Already, Brennan has drawn a raft of name-brand thinkers as visiting faculty or guest lecturers, including Cornell intellectual historian Susan Buck-Morss, Harvard philosopher K. Anthony Appiah, Harvard theologian Cornel West, and historian and well-known critic of the academy Russell Jacoby ("It’s a natural for me," says Jacoby, author of The Last Intellectuals). The curriculum advisory board includes Harvard feminist Alice Jardine and the peripatetic Stanley Fish, who will also pop in and teach. Nonacademic board members include the writer and AIDS activist Jeffrey Escoffier, the labor lawyer Thomas Geoghegan, and the anti-biotech crusader Jeremy Rifkin.

Having a Ph.D. in chemistry may make you a chemist, but does having a Ph.D. in public intellectualism make you a public intellectual? Maybe not. But the goal of the program is not to accredit a new generation of George Will—style pundits; rather, Brennan says, it aims to train intellectually oriented people to go out into public life. The idea, she says, is in part to give students support from people who are already out in the world, through instruction, mentoring, and hands-on practicum courses (a seminar in how to start an environmental recycling business, for example). She envisions graduates becoming journalists, documentary filmmakers, museum directors, clergy, community organizers, and labor organizers, among other things. Fish goes so far as to imagine "a public intellectual working in a brokerage firm."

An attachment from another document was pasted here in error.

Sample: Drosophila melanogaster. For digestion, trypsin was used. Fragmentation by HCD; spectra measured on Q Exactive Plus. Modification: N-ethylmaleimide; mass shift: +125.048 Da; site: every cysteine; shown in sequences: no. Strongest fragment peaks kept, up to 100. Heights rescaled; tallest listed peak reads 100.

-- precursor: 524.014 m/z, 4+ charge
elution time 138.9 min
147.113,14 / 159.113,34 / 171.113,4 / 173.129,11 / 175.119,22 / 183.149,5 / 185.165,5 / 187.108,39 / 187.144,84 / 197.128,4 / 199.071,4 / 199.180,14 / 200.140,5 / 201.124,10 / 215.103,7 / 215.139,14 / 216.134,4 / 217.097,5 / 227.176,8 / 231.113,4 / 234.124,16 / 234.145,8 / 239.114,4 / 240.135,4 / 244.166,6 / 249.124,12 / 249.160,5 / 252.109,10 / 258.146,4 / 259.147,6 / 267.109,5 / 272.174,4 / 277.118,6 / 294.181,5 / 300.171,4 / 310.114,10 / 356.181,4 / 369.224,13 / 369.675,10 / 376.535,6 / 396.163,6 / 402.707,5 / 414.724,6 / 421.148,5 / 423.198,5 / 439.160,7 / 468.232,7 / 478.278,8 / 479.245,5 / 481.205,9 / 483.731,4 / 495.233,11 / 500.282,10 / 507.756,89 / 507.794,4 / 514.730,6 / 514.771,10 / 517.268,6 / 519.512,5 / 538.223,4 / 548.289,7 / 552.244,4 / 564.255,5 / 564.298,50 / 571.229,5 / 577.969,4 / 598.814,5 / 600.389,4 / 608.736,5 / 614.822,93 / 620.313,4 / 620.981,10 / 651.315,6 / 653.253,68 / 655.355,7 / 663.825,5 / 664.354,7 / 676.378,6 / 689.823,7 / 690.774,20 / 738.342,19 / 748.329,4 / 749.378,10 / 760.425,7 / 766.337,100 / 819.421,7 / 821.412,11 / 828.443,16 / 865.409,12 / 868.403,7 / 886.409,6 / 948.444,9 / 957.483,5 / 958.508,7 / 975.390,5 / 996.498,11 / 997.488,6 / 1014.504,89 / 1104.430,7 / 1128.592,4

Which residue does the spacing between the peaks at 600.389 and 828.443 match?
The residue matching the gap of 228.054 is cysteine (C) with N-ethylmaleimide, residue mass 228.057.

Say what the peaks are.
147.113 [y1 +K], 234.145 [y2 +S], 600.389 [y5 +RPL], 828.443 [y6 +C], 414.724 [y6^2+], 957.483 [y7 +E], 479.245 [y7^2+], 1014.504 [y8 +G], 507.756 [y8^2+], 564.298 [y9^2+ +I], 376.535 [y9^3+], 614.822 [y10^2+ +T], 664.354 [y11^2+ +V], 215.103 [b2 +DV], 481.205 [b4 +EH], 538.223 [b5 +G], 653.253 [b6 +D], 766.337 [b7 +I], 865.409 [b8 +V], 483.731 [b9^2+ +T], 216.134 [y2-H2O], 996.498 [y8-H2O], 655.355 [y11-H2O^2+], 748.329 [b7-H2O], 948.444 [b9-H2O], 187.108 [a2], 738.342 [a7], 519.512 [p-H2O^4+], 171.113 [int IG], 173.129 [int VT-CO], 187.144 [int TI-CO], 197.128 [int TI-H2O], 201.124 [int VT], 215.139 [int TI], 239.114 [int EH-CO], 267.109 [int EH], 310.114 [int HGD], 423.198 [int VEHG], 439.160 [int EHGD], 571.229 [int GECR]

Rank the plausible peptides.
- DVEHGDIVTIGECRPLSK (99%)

Beyond elevated notions of service and progress, there is another good reason for sending Ph.D.’s out into public life: It may help get rid of them.

Though the first batch of students–expected to number about twenty–has yet to be chosen, Brennan hopes it will include both people "who have been involved in some public-intellectual profession" and "people fresh from their first degrees, who...want to have an impact outside the academy."

"It’s important to stress here that this is not an anti-intellectual program," Brennan says. Despite its extra-academic aims, the program intends to be heavy on scholarship and theory. "The emphasis, as I read the literature, is on extraordinarily advanced work," boasts Fish. "Teresa has invited people whose work is regarded as the most advanced and difficult."

Which is not to say that the curriculum doesn’t threaten to veer into squidginess here and there. Anti-genital-mutilation activist Nawal El Saadawi, for instance, will offer a course this fall called Creativity and Dissidence, which the catalog promises "will be built on continuous open and free discussion, on our experiences of life, and on how different forces stifle our creative powers."

But beyond elevated notions of service and progress, there is another good reason for sending Ph.D.’s out into public life: It may help get rid of them. With academic employment prospects in the humanities resembling dinner prospects during the great potato famine, even some skeptics are willing to give Florida Atlantic’s plans the benefit of the doubt. At best, FAU might draw doctoral candidates away from glutted disciplinary programs elsewhere; even if it doesn’t, it could provide other schools with a blueprint for workfare for budding scholars. Pointing Ph.D.’s toward the larger world may or may not help the world, but at least it will give them somewhere to go.


Return to Home Page

Copyright © 1999 Lingua Franca, Inc. All rights reserved.